However, not all content supports HDR, so before you buy an HDR TV, make sure your favorite TV shows and movies support it.
Even if they don’t, it’s an excellent way to future-proof your TV.
Learn more about HDR and how it works here.
Although IPS panel displays have wide 178-degree viewing angles, they don’t come close to that of an OLED panel, which delivers a perfect image quality no matter the angle you’re looking at the screen.
Brightness & Contrast
As already mentioned, OLED TVs can’t produce an image as bright as some high-end LCD LED TVs. But we do not mean to say that OLED displays don’t have a bright enough image — far from it.
But here’s the kicker:
If you buy an OLED TV, one thing’s for sure, you’ll be blown away by the image quality due to its superior contrast ratio, which makes the black colors truly black while whites are strikingly bright.
Some LCD TVs address their lack of contrast by adding local dimming, which dims areas of the screen that should be dark without affecting the bright areas.
There are two types of backlights with localized dimming: full-array and edge-lit.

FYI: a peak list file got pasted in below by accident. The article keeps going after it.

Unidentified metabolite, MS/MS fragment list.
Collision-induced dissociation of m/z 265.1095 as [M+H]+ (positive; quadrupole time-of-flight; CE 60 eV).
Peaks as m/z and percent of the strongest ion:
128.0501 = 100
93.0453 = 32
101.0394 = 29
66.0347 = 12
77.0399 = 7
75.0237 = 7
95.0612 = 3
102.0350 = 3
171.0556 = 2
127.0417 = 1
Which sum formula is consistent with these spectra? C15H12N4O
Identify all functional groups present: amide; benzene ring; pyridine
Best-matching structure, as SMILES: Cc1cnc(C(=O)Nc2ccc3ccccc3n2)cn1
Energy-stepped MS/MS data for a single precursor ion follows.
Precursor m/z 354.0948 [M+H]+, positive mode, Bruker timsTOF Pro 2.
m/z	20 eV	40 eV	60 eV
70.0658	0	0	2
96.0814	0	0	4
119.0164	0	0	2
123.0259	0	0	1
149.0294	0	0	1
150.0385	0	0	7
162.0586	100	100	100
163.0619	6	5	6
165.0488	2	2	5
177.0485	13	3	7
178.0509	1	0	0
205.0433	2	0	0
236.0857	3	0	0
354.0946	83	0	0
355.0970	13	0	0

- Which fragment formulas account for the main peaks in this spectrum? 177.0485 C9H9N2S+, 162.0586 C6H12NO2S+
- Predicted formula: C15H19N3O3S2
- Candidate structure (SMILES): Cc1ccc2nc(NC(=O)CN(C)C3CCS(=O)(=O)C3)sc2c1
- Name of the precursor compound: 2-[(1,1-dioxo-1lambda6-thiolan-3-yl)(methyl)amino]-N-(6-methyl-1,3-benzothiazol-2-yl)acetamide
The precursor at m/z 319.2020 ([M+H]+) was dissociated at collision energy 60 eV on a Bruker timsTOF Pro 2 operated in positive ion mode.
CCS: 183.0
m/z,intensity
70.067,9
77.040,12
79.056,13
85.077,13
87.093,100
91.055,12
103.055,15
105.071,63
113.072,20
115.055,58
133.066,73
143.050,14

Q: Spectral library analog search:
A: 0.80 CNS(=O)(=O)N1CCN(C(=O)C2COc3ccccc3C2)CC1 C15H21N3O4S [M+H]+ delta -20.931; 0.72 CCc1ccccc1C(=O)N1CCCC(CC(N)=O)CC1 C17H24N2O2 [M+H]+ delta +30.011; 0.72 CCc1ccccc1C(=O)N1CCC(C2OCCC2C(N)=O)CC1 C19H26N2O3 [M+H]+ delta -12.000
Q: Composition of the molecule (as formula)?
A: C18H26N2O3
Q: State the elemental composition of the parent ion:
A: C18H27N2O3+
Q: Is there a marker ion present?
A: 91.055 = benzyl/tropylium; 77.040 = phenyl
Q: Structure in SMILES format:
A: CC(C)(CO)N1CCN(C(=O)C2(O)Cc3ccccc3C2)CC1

Now, the full-array local dimming (FALD) TVs offer the best LCD image quality but can also cause a side-effect known as haloing or blooming, which can make a bright part of the image that is surrounded by dark pixels have a ring of light around it.
This depends on how well the FALD solution is implemented, how many zones it has and on the quality of the panel.
In contrast, edge-lit TVs don’t have as effective local dimming since they only have several dimming zones around the edges of the screen (top and bottom, or left and right) unlike full-array TVs, which have dimming zones across the entire screen.
That’s why edge-lit TVs are cheaper, but blacks aren’t as deep and you may encounter image flashlighting or clouding, although you can always alter the sensitivity setting to reduce it.
In either case, make sure you research how well the local dimming of the LCD TV you want to buy works as it can do wonders for the image quality, especially for HDR content.
We have a buyer’s guide with the best gaming TVs.
While older OLED models suffered from very high input lag, newer versions have managed to greatly decrease it by introducing ‘Game Mode’ which bypasses certain image processing.
The input lag of 2020 LG OLED TVs is only ~13ms at 60Hz and ~8ms at 120Hz, which is as low as that of some gaming monitors!
Some high-end LED TVs have an input lag of over 40ms, which is not preferable for gaming.
You should get a TV with less than 32ms input lag — ideally less than 16ms at 60Hz — if you want smooth and responsive gameplay.